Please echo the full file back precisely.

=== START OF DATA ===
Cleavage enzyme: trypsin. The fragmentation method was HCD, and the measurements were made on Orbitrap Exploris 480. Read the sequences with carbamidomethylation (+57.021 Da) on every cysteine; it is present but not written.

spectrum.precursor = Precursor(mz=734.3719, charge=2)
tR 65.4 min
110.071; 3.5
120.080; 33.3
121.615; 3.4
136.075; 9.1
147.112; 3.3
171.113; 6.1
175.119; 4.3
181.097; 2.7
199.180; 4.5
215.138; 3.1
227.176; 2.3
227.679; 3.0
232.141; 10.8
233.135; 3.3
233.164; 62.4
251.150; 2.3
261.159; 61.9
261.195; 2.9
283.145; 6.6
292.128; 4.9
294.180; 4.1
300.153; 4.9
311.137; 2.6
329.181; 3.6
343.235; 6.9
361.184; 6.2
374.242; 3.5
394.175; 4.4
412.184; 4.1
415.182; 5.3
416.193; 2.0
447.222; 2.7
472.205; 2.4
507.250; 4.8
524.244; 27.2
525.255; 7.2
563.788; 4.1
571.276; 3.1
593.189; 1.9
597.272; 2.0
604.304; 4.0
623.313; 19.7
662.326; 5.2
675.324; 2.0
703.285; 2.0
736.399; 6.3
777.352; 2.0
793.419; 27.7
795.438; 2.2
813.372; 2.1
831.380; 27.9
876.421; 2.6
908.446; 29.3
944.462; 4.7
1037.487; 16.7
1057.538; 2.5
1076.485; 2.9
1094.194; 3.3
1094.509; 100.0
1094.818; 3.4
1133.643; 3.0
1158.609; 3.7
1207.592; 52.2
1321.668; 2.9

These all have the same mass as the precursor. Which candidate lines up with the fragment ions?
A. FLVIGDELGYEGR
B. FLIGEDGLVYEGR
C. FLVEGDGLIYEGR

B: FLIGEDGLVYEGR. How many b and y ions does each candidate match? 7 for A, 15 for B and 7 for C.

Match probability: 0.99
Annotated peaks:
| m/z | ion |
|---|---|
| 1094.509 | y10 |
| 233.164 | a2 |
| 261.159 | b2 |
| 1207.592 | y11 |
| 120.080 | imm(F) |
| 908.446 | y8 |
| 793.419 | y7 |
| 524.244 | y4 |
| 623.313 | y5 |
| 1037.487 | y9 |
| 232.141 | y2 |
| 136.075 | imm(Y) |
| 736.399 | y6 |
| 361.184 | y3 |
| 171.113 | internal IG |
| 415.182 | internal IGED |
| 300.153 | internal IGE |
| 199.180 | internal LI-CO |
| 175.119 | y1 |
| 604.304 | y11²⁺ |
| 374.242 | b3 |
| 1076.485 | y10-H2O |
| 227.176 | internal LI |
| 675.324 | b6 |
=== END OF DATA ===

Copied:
Cleavage enzyme: trypsin. The fragmentation method was HCD, and the measurements were made on Orbitrap Exploris 480. Read the sequences with carbamidomethylation (+57.021 Da) on every cysteine; it is present but not written.

spectrum.precursor = Precursor(mz=734.3719, charge=2)
tR 65.4 min
110.071; 3.5
120.080; 33.3
121.615; 3.4
136.075; 9.1
147.112; 3.3
171.113; 6.1
175.119; 4.3
181.097; 2.7
199.180; 4.5
215.138; 3.1
227.176; 2.3
227.679; 3.0
232.141; 10.8
233.135; 3.3
233.164; 62.4
251.150; 2.3
261.159; 61.9
261.195; 2.9
283.145; 6.6
292.128; 4.9
294.180; 4.1
300.153; 4.9
311.137; 2.6
329.181; 3.6
343.235; 6.9
361.184; 6.2
374.242; 3.5
394.175; 4.4
412.184; 4.1
415.182; 5.3
416.193; 2.0
447.222; 2.7
472.205; 2.4
507.250; 4.8
524.244; 27.2
525.255; 7.2
563.788; 4.1
571.276; 3.1
593.189; 1.9
597.272; 2.0
604.304; 4.0
623.313; 19.7
662.326; 5.2
675.324; 2.0
703.285; 2.0
736.399; 6.3
777.352; 2.0
793.419; 27.7
795.438; 2.2
813.372; 2.1
831.380; 27.9
876.421; 2.6
908.446; 29.3
944.462; 4.7
1037.487; 16.7
1057.538; 2.5
1076.485; 2.9
1094.194; 3.3
1094.509; 100.0
1094.818; 3.4
1133.643; 3.0
1158.609; 3.7
1207.592; 52.2
1321.668; 2.9

These all have the same mass as the precursor. Which candidate lines up with the fragment ions?
A. FLVIGDELGYEGR
B. FLIGEDGLVYEGR
C. FLVEGDGLIYEGR

B: FLIGEDGLVYEGR. How many b and y ions does each candidate match? 7 for A, 15 for B and 7 for C.

Match probability: 0.99
Annotated peaks:
| m/z | ion |
|---|---|
| 1094.509 | y10 |
| 233.164 | a2 |
| 261.159 | b2 |
| 1207.592 | y11 |
| 120.080 | imm(F) |
| 908.446 | y8 |
| 793.419 | y7 |
| 524.244 | y4 |
| 623.313 | y5 |
| 1037.487 | y9 |
| 232.141 | y2 |
| 136.075 | imm(Y) |
| 736.399 | y6 |
| 361.184 | y3 |
| 171.113 | internal IG |
| 415.182 | internal IGED |
| 300.153 | internal IGE |
| 199.180 | internal LI-CO |
| 175.119 | y1 |
| 604.304 | y11²⁺ |
| 374.242 | b3 |
| 1076.485 | y10-H2O |
| 227.176 | internal LI |
| 675.324 | b6 |